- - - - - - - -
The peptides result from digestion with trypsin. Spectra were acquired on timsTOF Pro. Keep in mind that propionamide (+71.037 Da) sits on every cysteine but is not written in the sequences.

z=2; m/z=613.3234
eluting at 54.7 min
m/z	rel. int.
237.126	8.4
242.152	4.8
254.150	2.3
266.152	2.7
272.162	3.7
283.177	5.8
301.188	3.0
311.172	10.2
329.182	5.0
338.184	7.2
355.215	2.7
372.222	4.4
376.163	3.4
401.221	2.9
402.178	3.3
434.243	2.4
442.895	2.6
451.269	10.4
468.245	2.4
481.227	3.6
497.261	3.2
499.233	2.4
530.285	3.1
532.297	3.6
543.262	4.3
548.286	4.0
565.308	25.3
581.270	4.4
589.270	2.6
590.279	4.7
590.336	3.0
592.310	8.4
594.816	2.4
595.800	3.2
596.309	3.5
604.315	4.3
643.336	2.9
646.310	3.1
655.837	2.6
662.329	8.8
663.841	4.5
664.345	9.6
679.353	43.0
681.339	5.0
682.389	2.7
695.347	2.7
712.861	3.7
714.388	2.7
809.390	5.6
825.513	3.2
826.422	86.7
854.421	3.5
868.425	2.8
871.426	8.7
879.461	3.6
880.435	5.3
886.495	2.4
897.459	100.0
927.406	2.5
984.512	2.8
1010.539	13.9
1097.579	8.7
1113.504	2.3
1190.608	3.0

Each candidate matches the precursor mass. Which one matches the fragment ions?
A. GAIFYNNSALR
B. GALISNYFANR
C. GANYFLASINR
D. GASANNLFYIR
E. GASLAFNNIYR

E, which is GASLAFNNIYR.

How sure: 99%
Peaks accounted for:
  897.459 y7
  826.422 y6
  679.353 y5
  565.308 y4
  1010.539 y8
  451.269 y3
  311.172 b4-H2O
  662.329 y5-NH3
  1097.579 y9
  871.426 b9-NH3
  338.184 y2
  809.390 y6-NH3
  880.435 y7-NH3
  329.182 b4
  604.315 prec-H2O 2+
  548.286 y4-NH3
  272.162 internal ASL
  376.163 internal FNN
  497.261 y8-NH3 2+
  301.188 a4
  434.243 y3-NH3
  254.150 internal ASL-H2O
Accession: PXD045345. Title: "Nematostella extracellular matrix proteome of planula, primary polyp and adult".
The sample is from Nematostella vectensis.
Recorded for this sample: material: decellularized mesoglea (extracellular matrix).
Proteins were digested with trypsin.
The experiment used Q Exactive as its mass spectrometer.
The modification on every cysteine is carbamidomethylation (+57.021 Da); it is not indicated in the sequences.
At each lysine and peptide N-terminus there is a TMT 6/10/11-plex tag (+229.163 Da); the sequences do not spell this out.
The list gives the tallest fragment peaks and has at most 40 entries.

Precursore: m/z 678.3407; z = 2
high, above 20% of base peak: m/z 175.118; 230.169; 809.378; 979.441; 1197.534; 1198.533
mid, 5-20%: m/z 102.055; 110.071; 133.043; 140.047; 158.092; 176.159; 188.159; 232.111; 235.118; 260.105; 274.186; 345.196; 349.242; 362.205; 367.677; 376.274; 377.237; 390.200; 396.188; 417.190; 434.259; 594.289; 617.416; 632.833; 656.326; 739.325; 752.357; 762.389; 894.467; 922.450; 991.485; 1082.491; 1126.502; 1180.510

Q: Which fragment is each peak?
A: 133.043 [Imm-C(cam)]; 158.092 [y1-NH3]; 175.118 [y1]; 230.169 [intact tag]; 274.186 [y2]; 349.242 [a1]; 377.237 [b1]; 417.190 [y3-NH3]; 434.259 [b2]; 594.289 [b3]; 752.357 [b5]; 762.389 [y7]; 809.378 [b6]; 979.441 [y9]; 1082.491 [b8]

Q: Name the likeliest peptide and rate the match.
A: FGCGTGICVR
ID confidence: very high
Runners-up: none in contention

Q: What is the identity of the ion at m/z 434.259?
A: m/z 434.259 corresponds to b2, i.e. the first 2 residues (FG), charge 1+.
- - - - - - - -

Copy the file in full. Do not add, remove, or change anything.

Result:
The peptides result from digestion with trypsin. Spectra were acquired on timsTOF Pro. Keep in mind that propionamide (+71.037 Da) sits on every cysteine but is not written in the sequences.

z=2; m/z=613.3234
eluting at 54.7 min
m/z	rel. int.
237.126	8.4
242.152	4.8
254.150	2.3
266.152	2.7
272.162	3.7
283.177	5.8
301.188	3.0
311.172	10.2
329.182	5.0
338.184	7.2
355.215	2.7
372.222	4.4
376.163	3.4
401.221	2.9
402.178	3.3
434.243	2.4
442.895	2.6
451.269	10.4
468.245	2.4
481.227	3.6
497.261	3.2
499.233	2.4
530.285	3.1
532.297	3.6
543.262	4.3
548.286	4.0
565.308	25.3
581.270	4.4
589.270	2.6
590.279	4.7
590.336	3.0
592.310	8.4
594.816	2.4
595.800	3.2
596.309	3.5
604.315	4.3
643.336	2.9
646.310	3.1
655.837	2.6
662.329	8.8
663.841	4.5
664.345	9.6
679.353	43.0
681.339	5.0
682.389	2.7
695.347	2.7
712.861	3.7
714.388	2.7
809.390	5.6
825.513	3.2
826.422	86.7
854.421	3.5
868.425	2.8
871.426	8.7
879.461	3.6
880.435	5.3
886.495	2.4
897.459	100.0
927.406	2.5
984.512	2.8
1010.539	13.9
1097.579	8.7
1113.504	2.3
1190.608	3.0

Each candidate matches the precursor mass. Which one matches the fragment ions?
A. GAIFYNNSALR
B. GALISNYFANR
C. GANYFLASINR
D. GASANNLFYIR
E. GASLAFNNIYR

E, which is GASLAFNNIYR.

How sure: 99%
Peaks accounted for:
  897.459 y7
  826.422 y6
  679.353 y5
  565.308 y4
  1010.539 y8
  451.269 y3
  311.172 b4-H2O
  662.329 y5-NH3
  1097.579 y9
  871.426 b9-NH3
  338.184 y2
  809.390 y6-NH3
  880.435 y7-NH3
  329.182 b4
  604.315 prec-H2O 2+
  548.286 y4-NH3
  272.162 internal ASL
  376.163 internal FNN
  497.261 y8-NH3 2+
  301.188 a4
  434.243 y3-NH3
  254.150 internal ASL-H2O
Accession: PXD045345. Title: "Nematostella extracellular matrix proteome of planula, primary polyp and adult".
The sample is from Nematostella vectensis.
Recorded for this sample: material: decellularized mesoglea (extracellular matrix).
Proteins were digested with trypsin.
The experiment used Q Exactive as its mass spectrometer.
The modification on every cysteine is carbamidomethylation (+57.021 Da); it is not indicated in the sequences.
At each lysine and peptide N-terminus there is a TMT 6/10/11-plex tag (+229.163 Da); the sequences do not spell this out.
The list gives the tallest fragment peaks and has at most 40 entries.

Precursore: m/z 678.3407; z = 2
high, above 20% of base peak: m/z 175.118; 230.169; 809.378; 979.441; 1197.534; 1198.533
mid, 5-20%: m/z 102.055; 110.071; 133.043; 140.047; 158.092; 176.159; 188.159; 232.111; 235.118; 260.105; 274.186; 345.196; 349.242; 362.205; 367.677; 376.274; 377.237; 390.200; 396.188; 417.190; 434.259; 594.289; 617.416; 632.833; 656.326; 739.325; 752.357; 762.389; 894.467; 922.450; 991.485; 1082.491; 1126.502; 1180.510

Q: Which fragment is each peak?
A: 133.043 [Imm-C(cam)]; 158.092 [y1-NH3]; 175.118 [y1]; 230.169 [intact tag]; 274.186 [y2]; 349.242 [a1]; 377.237 [b1]; 417.190 [y3-NH3]; 434.259 [b2]; 594.289 [b3]; 752.357 [b5]; 762.389 [y7]; 809.378 [b6]; 979.441 [y9]; 1082.491 [b8]

Q: Name the likeliest peptide and rate the match.
A: FGCGTGICVR
ID confidence: very high
Runners-up: none in contention

Q: What is the identity of the ion at m/z 434.259?
A: m/z 434.259 corresponds to b2, i.e. the first 2 residues (FG), charge 1+.